It’s the start of the most important earnings season in a decade.
The stock market just posted its greatest weekly rally in 46 years. But that fact—and even official government reports—will be less valued by investors than first-quarter earnings reports, which will provide reasonably solid data to evaluate what has happened to the economy since the coronavirus threw it for a loop.
Everywhere one turns, someone is confidently asserting what we will want to hear: that the worst is truly over. Often, the soothsayers cite the lowered level of the Cboe Volatility Index, or VIX, as if that alone will magically heal the global economy and even repel the Covid-19 virus. Yet recent earnings reports from Bank of America (ticker: BAC), JPMorgan Chase (JPM), Wells Fargo (WFC), and others suggest much suffering ahead , even if the fear gauge is falling.
The options market, where sophisticated investors position for the future, is displaying a cautiousness that contradicts some of the recent stock-market strength. Indeed, strategists at Goldman Sachs, J.P. Morgan, and Oppenheimer & Co. are advising clients to focus on conservative strategies.
“We are in the middle of a golden age for options-selling strategies. Premiums are widely inflated with fear, and this is creating intense interest among investors to sell puts and calls,” Michael Schwartz, Oppenheimer & Co.’s chief options strategist, told Barron’s.
J.P. Morgan’s Shawn Quigg recently told clients that investors seem reluctant to do anything too risky, though they are interested in “monetizing rich implied volatility levels by overwriting long stock positions.”
Earlier this week, trades that attracted attention involved major investors “overwriting” large stock positions. The strategy entails selling calls —usually at 5% to 10% above a stock’s price and that expire in under three months—against stock that an investor owns.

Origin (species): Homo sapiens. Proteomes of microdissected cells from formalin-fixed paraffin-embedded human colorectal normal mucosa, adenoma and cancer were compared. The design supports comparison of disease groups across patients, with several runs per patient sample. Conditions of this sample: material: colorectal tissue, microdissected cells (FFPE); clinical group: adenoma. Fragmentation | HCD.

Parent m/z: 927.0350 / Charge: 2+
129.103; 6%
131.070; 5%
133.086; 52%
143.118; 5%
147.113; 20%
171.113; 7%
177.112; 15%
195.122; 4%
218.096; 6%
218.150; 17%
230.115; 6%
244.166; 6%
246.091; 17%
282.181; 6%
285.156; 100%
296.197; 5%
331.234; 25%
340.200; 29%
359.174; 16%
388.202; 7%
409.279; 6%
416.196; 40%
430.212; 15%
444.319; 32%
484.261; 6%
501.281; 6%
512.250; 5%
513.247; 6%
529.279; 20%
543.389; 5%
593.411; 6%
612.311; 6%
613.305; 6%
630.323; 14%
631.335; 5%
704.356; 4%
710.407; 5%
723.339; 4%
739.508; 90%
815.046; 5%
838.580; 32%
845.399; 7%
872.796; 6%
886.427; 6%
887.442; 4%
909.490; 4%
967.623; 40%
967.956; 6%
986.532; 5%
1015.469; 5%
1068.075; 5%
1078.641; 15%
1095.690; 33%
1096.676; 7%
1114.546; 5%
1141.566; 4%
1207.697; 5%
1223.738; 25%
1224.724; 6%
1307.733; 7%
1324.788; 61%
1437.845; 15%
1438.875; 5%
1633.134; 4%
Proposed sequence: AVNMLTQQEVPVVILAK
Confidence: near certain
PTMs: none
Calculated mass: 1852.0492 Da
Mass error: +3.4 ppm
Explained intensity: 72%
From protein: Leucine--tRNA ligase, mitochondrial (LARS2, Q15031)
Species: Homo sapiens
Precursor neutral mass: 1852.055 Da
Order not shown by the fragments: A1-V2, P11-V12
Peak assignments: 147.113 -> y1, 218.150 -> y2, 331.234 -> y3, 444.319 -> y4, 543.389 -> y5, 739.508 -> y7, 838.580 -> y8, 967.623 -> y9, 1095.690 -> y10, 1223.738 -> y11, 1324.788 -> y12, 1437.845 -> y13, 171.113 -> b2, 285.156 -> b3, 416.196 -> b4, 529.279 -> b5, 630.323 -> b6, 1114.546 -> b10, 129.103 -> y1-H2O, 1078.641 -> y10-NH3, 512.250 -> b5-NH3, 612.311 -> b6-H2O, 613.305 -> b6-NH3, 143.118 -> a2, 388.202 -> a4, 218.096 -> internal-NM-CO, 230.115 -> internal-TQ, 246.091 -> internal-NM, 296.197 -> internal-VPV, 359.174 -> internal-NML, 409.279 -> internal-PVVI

Overwriting pays investors for owning stock and for agreeing to sell at the higher price should the stock price exceed the strike price at expiration. Many investors, however, don’t want to sell their stock, so they perpetually “roll” the calls to higher strike prices to hold the shares and keep generating more income.
This will annoy some investors who feel cheated if they are not offered complicated strategies that allow them to intellectually strut their stuff. But it’s a message worth heeding when top strategists and major investors are keeping it simple.
Susquehanna Financial Group’s Chris Jacobson cited the sale of 20,000 Target (TGT) June 120 calls, 10,000 Citigroup (C) June $60 calls, 10,000 Morgan Stanley (MS) June $50 calls, 10,000 Duke Energy (DUK) June $100 calls, and 10,000 Honeywell International (HON) June $165 calls.
Favorite J.P. Morgan call-selling candidates include Starbucks (SBUX), General Electric (GE), Lowe’s (LOW), and Darden Restaurants (DRI). Other S&P 500 index overwriting candidates include Boeing (BA), Chipotle Mexican Grill (CMG), Nordstrom (JWN), Twitter (TWTR), Deere (DE), Ulta Beauty (ULTA), Dow (DOW), Schlumberger (SLB), and Exxon Mobil (XOM). Quigg told clients to focus on call options that expire within two months with strike prices 5% higher than the underlying stock prices.
Even though officials are contemplating reopening the economy, and the Federal Reserve is battling to rescue the economy for the second time in a decade, many options investors are cynical. Trading suggests that stocks may advance, but more slowly, as companies release earnings reports and the information is digested. Some investors are hedging against declines, too.
In some ways, option trading patterns are playing a dirge for a damaged economy. When will we know the worst is over? When Warren Buffett invests his massive cash pile and it’s easy to buy name-brand toilet paper on Amazon.
Originally Posted on April 16, 2020 – The Stock Market’s Fear Gauge Is Down, but Earnings Season Could Change All That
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